Coasting Through West Sweden's Koster Islands - Page 2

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Passenger ferry in the Koster Islands, West Sweden
The Strömstad-to-Koster passenger ferry plies the channel separating Syd-Koster and Nord-Koster (West Sweden Tourist Board)
Plan It Yourself
Get more information about traveling to Sweden and the Koster Islands in our ACCESS & RESOURCES section.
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As the ferry chugged out of Strömstad's picture-postcard harbor, I started to feel like I was gradually beginning to see the place through Swedish eyes. It was a sunny Friday afternoon and groups of Swedes and a few other Euro tourists were making their way out to the islands for an end-of-season weekend of exploration and relaxation. Holiday cottages on the lakes, coasts, and islands throughout Sweden are a mainstay of this famously cosmopolitan country, and Koster is no exception.

In a country that's synonymous with universal land rights, the Swedes clearly treasure the private holdings that put the best of this land on their own doorsteps. One holiday villa on Koster reportedly went for a cool $1 million in 2009. At the end of my weekend there, I'd made friends with a group of Stockholm businessmen who were gathering for their annual high-school reunion at the holiday home of one of their crew, an architect and artist from Stockholm out to close up their cottage for the season, and a middle-aged couple who were enjoying their country home before returning to work in Uddevalla as part of their Monday commute. Other conversations I had with some locals pointed begrudgingly to the fact that Norwegians, minted from the country's decades-long oil bonanza and taking advantage of favorable exchange rates, were snapping up the best of the Koster Islands' property and pushing prices up even further.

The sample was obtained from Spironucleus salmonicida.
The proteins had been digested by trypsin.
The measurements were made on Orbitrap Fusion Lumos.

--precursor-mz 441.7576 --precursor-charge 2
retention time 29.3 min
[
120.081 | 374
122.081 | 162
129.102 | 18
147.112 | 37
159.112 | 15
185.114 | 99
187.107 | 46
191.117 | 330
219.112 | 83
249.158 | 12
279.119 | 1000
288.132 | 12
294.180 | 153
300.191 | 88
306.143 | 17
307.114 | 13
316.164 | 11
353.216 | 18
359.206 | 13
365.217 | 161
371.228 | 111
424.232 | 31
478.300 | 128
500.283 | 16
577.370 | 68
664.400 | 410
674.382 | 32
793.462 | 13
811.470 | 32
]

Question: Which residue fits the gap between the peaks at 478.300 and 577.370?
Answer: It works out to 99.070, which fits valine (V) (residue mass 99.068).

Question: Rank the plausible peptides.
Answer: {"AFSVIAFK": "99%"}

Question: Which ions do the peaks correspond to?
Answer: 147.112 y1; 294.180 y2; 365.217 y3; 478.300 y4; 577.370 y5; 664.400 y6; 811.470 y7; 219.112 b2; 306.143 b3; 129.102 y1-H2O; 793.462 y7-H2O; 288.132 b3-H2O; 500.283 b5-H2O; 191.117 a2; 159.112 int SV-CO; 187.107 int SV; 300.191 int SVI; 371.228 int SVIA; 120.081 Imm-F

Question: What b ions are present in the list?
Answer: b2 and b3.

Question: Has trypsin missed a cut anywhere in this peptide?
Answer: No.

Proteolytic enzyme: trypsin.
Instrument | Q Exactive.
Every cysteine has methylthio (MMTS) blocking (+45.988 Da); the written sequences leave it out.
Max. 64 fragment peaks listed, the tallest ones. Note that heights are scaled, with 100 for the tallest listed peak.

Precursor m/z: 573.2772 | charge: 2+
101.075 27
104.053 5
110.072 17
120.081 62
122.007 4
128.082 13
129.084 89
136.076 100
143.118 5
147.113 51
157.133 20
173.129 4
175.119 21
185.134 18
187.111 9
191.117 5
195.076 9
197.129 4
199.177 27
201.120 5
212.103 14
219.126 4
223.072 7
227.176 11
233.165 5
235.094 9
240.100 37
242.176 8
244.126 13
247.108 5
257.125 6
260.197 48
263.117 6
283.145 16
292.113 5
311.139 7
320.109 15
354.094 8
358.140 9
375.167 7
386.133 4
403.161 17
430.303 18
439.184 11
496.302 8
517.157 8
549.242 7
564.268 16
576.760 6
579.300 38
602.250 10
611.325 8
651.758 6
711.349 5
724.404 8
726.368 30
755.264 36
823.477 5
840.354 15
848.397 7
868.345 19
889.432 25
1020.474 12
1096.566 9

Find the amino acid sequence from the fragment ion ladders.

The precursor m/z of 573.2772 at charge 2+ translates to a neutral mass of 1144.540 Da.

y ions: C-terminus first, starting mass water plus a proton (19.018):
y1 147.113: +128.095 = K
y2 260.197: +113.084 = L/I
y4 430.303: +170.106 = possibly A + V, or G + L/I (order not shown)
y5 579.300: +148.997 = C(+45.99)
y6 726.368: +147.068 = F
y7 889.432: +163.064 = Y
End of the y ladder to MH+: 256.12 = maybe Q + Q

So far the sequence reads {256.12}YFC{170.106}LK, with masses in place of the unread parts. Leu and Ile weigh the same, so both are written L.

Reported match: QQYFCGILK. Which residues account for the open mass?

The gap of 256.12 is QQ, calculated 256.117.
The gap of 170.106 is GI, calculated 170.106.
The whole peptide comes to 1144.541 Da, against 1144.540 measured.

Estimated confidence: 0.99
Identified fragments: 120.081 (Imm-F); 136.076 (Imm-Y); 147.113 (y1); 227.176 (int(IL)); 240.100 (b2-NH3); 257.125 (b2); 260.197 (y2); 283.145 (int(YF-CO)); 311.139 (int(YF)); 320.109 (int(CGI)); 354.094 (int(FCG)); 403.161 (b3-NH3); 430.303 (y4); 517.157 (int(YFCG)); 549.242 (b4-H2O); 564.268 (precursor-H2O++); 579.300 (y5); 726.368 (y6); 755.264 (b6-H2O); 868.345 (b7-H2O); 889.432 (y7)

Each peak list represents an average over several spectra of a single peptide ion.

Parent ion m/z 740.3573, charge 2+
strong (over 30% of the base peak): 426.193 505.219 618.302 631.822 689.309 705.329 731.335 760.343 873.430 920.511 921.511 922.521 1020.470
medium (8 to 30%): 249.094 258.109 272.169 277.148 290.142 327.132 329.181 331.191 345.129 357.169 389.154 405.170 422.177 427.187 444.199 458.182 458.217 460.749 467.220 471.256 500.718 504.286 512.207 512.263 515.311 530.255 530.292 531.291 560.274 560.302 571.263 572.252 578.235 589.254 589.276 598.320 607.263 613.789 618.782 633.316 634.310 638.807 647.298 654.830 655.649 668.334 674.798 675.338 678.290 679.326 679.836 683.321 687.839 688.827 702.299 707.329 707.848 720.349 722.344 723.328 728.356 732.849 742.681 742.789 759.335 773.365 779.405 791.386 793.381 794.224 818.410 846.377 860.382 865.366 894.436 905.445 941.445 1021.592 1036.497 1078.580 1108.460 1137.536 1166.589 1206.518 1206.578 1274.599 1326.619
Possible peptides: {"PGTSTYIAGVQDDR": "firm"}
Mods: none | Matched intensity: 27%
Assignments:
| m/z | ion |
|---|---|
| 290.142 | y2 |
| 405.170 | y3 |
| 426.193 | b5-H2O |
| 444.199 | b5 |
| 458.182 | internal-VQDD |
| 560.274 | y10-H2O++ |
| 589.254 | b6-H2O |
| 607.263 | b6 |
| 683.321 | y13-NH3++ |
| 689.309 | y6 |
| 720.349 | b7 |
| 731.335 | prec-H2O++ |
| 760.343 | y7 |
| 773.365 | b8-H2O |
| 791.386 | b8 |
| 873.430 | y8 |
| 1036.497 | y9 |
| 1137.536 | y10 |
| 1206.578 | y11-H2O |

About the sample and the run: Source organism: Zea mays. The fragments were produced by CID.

The main habitation on Koster is found on the larger of two main islands, Syd-Koster; smaller Nord-Koster is mostly protected wildlife habitat but does includes a few small hamlets on its southern end, a campground, and the new national park visitor center. The two are connected by a narrow waterway and cable-operated toll ferry funded by the European Community to connect the island communities. Everywhere you look, you see traditional wood-paneled stuga, Sweden's version of the humble vacation cottage, all but a few painted a distinctive red and practically begging you to stop in for a cup of warm cocoa and chat by the woodstove.

On Syd-Koster, you'll find several good hotels and guesthouses, a smattering of restaurants, summer-vacation homes, and a small general store for supplies and local gossip. Between them, these islands have a permanent population of fewer than 500 souls, a number that swells tenfold during the islands' July-August peak. About 350,000 visitors travel to the islands by ferry from Strömstad and other private craft throughout the summer. But visit in the spring and fall shoulder seasons and you'll practically have the place to yourself, not to mention lower prices that will stretch your Swedish krona that bit further.

I traveled to the Koster Islands with the autumn colors beginning to pop and the place in the throes of its annual lobster harvest, which starts in late September and runs through April. During this time, and in particular before things get too frigid out on the water, you can hitch a ride on a local fishing boat to help pull up the captain's cache of lobster "tins," after which you get to enjoy your fresh catch washed down with some bracing hits of aquavit. If you can't make one of these lobster safaris, restaurants around the island roll out lobster-themed menus to get you in full lobster—hummer in Swedish—mode. You can even join a scientist from a nearby marine-biology research station for a free evening of "Standup Biology" at Hotell Ekenäs, where you'll learn much more about crustaceans than the best way to cook them.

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